There are a lot of things we love about being Registered Dietitians. From recipe development, to staying on top of current nutrition recommendations, to providing education, to of course, making connections with the folks who grow and care for our food – farmers.
Unfortunately, in our busy world, especially as parents, it’s easy to forget how our food gets to our plate. We stroll down the aisles of grocery stores, tossing items into our carts without giving much thought to where it came from. Don’t worry though, that’s why we’re here! In this blog post, we’re going to share 5 Things You May Not Know About Where Your Food Comes From.
1. Most Farms Are Family Owned and Operated
Once upon a time in 1931 3,289,140 people were living on a farm, for context that’s 31.7% of the Canadian population. Well, fast forward to today only about 2% of our population works in farming. That means there are fewer people growing more food, for more people. It’s a big job!
Large or small, the vast majority of Canadian farms are actually family owned and operated. By vast majority, it’s about 97% percent so one can argue that almost all farms in Canada (and U.S.) are family-run businesses. Parents, and even grandparents, often work together with their children and grandchildren in the family’s farming business.
One of the perks of our jobs is that we get to tour farms and connect with farm families. We’re always amazed to learn about how farms are handed down from one generation to the next in a process called succession. And while it might be tough to connect with a farmer where you live, you can actually hear farm stories straight from the farmers by watching the series on Real Farm Lives or even more locally for us, Manitoba farmers on the Great Tastes of Manitoba.
So yes, you may hear the term “big ag” being used to paint a picture of impersonal corporations that only care about financial gain, but this is largely a hoax. While most family farmers incorporate for accounting and business reasons, it doesn’t make them any less “family owned” and they certainly care about the land that is going to support their families for generations to follow.
Speaking about caring about the land, this brings us to our next point…
Deep breaths! These are all words you might be hearing more and more in the context of our global food system and they are heavy. But luckily, we can count on farming and agriculture to contribute positively to these issues because truthfully, the ability to access affordable, safe and nutritious food is a basic human right.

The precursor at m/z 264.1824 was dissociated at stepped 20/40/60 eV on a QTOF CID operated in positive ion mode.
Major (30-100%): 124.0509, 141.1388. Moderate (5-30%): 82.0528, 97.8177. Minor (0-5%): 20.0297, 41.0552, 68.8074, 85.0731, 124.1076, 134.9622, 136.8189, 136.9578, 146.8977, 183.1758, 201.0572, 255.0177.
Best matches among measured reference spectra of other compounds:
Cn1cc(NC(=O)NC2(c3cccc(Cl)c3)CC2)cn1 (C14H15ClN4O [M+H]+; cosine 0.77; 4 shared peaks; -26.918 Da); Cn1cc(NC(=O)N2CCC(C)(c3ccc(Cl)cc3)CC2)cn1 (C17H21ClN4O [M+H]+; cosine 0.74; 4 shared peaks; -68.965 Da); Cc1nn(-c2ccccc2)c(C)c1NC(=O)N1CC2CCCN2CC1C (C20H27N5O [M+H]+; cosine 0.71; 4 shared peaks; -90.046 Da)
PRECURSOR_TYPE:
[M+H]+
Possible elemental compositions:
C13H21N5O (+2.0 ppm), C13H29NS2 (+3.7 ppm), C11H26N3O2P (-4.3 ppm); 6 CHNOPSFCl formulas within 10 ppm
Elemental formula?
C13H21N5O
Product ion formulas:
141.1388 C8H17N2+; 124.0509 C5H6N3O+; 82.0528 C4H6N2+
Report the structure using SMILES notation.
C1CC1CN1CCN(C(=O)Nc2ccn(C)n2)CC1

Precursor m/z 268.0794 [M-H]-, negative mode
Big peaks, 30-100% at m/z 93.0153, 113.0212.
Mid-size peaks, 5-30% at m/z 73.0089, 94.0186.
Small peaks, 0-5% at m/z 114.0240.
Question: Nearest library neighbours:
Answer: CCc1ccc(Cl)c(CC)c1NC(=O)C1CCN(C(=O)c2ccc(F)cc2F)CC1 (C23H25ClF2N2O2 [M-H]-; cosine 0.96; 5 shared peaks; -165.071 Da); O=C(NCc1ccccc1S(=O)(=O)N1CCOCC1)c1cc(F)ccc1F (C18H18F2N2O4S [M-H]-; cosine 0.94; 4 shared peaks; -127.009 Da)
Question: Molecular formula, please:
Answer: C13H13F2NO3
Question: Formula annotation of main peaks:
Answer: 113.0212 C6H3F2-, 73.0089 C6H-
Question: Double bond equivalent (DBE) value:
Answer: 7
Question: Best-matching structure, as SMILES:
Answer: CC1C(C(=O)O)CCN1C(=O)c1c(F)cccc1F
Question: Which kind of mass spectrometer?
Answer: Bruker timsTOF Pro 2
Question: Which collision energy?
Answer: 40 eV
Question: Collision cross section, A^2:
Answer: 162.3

Did you know that Canadian farms are actually producing 390% more food today than they did in the 1960s? Highly regulated pesticides help farmers protect their crops from insects, weeds and disease. Biotechnology has allowed scientists to develop seeds that can produce more, even when faced like challenging conditions, like drought. To add, thanks to technological advances, we’re able to use less fossil fuels and prevent the deterioration of soil health.
If you’re reading this article, there’s probably a good chance you live in a food-secure community. But the truth is, not everyone does. What about families who live in food deserts where food is difficult to grow? The answer isn’t just to grow more food. It’s going to be growing more, with fewer resources. Without plant science innovations, Canadian farmers would need 44% more land to grow the same amount of food they do today.
At the end of 2022, we had an opportunity to attend the GrowCanada conference and hear Kirstin Beardsley the CEO of Food Banks Canada speak to the growing issue of food security in our country.
Here are a few fast (but heart breaking) facts:
- 33% of those accessing food banks are children
- In Manitoba (our home province) more children are using food banks — over 15,000 children per month were among food bank users in 2022
- The percent of seniors accessing food banks has increased from 6.8% in 2019 to 8.9% in 2022
- The percent of Indigenous people accessing a food bank has almost doubled from 2021 to 15.3% in 2022 and they are disproportionately represented
- More and more university students are relying on food banks for their next meal, when they should be studying (these students are our future)
Hearing this can feel crummy. But we can use this to fuel our passion for giving, for policy change and to support our friends in agriculture who really…are working hard to feed the world more food, with fewer resources and reduce environmental impact.